I will fully admit that my first time through I played as the Siren, and no, not because she was a hot chick I could look at (it's a first-person shooter so I didn't get to see the character's ass I played her, duh). When I'm given a choice of playing a guy or a girl in a game, I tend to play the girl just because I'm curious how the game treats the ladyfolk. Very often games aren't written with convincing female characters -- occasionally they don't bother changing anything about the story except for the pronouns, and sometimes not even that -- so I like seeing what a game will do to work with the female character, or get around it. Borderlands doesn't bother trying to differentiate the story for the characters, it just treats all of them as nameless, faceless guns-for-hire, and largely just talks at you. In this case it works, although I will say it is one knock I have against all the games in the series.

And let's be clear, the story of the game really doesn't work either. That is, it doesn't work if you're looking for anything deep. Borderlands really is just Mad Max on an alien planet and, at least for the first three movies, the story was secondary to the action in a Mad Max film (Fury Road being the glorious exception). Borderlands hews close to the Mad Max template: you're a no-name hero who has washed up on a remote, dusty, alien planet, one long abandoned by any kind of civilization. You have to fight your way through old towns and forgotten communities, fighting bandits and lowlifes, all to try and find an alien vault because of the promise of treasure. And, for the most part, you do this by going from one blasted our wasteland after another, all looking the same, with the same kinds of enemies.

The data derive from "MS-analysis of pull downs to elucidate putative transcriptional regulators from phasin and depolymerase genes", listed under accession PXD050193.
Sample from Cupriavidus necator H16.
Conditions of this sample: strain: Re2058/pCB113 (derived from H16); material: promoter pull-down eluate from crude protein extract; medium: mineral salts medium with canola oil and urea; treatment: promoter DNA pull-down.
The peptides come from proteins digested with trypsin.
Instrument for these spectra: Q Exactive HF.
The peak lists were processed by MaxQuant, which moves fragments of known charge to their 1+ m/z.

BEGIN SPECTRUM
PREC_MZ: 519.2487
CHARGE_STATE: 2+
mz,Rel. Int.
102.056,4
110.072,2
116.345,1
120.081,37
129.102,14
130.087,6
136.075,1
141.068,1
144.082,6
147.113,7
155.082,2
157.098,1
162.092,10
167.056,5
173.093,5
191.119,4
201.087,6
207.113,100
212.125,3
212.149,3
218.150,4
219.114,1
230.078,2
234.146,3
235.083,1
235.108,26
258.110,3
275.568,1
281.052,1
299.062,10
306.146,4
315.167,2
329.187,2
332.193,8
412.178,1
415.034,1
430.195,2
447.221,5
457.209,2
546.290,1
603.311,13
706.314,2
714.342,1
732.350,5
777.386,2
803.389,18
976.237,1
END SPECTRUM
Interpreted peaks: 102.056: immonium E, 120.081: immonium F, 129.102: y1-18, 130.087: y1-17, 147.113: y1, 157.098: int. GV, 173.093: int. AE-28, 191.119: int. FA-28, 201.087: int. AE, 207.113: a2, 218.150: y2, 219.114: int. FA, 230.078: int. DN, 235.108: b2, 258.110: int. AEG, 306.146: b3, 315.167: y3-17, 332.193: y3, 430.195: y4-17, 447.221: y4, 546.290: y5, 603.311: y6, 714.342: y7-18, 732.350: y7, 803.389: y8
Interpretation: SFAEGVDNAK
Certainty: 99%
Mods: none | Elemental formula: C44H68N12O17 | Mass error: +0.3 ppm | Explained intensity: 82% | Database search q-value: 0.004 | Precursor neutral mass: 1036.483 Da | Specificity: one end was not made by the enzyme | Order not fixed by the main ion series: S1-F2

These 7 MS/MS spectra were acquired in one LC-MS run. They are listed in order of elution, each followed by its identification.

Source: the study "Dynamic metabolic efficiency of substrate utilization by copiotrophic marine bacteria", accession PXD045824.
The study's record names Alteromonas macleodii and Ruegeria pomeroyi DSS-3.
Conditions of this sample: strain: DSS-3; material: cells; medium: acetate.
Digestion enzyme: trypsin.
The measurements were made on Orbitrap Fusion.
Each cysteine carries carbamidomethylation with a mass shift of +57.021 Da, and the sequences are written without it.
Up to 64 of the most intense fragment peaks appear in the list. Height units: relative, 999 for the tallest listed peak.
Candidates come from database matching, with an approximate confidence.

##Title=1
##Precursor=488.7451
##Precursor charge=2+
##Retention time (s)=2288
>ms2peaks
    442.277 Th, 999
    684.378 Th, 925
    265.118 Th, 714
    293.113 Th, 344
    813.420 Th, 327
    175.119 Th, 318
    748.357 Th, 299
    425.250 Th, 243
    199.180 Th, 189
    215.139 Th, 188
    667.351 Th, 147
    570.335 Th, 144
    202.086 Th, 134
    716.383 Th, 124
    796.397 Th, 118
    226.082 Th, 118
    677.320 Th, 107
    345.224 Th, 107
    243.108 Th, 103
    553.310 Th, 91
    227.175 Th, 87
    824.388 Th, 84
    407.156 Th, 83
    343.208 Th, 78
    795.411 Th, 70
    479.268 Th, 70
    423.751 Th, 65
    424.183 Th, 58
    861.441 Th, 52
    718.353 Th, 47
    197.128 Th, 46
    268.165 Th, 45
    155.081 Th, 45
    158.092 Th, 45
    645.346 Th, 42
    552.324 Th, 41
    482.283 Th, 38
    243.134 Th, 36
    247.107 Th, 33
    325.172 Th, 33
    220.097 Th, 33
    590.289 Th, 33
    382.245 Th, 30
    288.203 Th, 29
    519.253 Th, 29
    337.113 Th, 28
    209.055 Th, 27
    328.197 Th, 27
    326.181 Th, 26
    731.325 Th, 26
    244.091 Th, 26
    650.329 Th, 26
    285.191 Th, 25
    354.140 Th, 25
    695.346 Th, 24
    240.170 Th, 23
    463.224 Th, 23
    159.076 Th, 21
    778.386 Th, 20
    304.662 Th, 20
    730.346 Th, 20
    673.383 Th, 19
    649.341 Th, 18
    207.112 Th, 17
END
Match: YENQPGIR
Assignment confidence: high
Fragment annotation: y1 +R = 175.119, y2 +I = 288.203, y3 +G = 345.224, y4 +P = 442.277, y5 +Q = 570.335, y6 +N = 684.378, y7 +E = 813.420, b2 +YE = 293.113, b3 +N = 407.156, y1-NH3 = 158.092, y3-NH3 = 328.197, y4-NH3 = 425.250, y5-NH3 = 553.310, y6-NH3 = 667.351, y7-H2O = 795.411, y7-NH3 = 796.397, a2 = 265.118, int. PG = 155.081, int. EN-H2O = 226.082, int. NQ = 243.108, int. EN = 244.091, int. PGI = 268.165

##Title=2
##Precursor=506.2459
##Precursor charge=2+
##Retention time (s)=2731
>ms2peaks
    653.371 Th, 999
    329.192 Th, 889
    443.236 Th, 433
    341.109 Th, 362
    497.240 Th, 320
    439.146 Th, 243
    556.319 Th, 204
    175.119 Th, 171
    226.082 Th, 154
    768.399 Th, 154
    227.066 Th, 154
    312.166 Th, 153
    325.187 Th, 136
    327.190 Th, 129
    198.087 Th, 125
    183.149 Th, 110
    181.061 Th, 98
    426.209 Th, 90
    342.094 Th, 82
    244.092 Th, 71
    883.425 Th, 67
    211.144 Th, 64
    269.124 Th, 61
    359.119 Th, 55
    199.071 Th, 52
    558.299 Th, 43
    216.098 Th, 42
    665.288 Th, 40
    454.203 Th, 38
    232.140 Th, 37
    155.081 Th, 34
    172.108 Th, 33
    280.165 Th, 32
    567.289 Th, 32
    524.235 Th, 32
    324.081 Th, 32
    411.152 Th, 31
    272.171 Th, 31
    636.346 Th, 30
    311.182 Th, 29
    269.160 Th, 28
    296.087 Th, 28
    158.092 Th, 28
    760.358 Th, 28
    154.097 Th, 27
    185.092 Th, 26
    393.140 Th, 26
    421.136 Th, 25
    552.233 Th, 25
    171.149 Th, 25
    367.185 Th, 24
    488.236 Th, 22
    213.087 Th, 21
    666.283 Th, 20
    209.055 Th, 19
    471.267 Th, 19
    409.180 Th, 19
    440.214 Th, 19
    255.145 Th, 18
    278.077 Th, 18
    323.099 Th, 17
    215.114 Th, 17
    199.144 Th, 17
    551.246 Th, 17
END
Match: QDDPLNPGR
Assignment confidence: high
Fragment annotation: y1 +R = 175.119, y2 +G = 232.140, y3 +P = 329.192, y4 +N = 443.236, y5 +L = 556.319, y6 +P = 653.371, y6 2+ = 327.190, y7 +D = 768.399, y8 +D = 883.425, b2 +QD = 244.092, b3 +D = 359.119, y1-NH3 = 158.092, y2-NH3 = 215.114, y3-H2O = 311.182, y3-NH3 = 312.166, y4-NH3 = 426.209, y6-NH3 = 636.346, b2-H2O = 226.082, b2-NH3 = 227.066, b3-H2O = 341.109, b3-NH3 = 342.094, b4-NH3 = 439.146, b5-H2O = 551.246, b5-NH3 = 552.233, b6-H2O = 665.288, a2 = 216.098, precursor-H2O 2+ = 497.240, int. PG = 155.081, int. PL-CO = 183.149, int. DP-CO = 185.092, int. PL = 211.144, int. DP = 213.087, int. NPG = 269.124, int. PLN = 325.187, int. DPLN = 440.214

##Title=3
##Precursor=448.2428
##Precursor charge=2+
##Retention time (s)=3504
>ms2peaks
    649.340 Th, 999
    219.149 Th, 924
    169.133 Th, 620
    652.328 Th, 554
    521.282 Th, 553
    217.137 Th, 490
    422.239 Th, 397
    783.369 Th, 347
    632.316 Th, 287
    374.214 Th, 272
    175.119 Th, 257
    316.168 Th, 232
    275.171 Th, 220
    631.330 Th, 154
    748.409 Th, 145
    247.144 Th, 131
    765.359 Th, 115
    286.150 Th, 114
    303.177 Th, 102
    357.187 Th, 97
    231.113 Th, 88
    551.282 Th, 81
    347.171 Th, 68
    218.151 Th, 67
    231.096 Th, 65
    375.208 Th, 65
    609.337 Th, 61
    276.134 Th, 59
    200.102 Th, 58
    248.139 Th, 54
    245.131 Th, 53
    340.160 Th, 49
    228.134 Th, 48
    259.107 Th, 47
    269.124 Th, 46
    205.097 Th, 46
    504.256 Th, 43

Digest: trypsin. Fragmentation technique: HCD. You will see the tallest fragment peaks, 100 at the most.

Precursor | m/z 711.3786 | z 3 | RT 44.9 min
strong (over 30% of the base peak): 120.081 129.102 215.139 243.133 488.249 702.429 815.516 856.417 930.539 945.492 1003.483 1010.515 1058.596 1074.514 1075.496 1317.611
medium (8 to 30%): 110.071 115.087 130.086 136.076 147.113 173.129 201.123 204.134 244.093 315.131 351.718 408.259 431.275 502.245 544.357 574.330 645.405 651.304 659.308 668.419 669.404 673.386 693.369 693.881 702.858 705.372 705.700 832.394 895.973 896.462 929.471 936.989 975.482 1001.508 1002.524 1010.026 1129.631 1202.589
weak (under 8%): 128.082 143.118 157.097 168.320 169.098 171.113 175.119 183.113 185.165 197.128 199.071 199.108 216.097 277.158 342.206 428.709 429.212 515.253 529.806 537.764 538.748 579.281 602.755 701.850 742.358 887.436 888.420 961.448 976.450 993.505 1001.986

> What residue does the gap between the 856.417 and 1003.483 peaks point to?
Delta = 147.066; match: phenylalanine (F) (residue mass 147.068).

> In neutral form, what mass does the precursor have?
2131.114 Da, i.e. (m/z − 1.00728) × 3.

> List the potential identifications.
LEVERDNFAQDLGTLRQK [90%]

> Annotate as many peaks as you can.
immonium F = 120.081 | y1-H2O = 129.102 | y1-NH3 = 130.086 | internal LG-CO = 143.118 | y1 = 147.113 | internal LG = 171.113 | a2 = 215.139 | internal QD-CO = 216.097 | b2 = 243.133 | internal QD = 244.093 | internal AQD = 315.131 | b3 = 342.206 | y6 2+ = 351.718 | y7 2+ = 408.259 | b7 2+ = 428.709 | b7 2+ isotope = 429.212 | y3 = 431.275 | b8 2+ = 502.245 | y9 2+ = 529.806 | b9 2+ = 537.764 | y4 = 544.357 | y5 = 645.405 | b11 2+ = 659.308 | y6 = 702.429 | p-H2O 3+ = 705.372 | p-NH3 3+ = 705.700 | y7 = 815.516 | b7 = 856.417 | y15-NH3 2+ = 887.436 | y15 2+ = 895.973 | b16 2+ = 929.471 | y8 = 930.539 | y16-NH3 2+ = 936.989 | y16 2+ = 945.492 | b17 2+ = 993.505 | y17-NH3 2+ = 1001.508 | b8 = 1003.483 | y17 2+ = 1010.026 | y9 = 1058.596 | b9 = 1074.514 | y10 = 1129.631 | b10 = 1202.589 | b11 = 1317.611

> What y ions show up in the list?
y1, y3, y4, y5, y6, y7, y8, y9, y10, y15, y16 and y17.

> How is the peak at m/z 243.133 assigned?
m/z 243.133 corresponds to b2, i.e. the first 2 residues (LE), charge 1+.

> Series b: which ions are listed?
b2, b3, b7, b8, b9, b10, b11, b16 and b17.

It should be boring. I know it should be boring. And yet the balance of the fighting, the little drips and drabs of story, and glory of the guns and the experience, it all adds up to something so much greater than its parts. It's a wildly fun game that hooks you with the treasure and the missions (and a dark little sense of humor about it all) and lets you run wild.

If you ever want to play as Mad Max and travel the wasteland, Borderlands is the closest, so far, we've managed to come (especially since I hear the actual Mad Max games have been pretty terrible all around).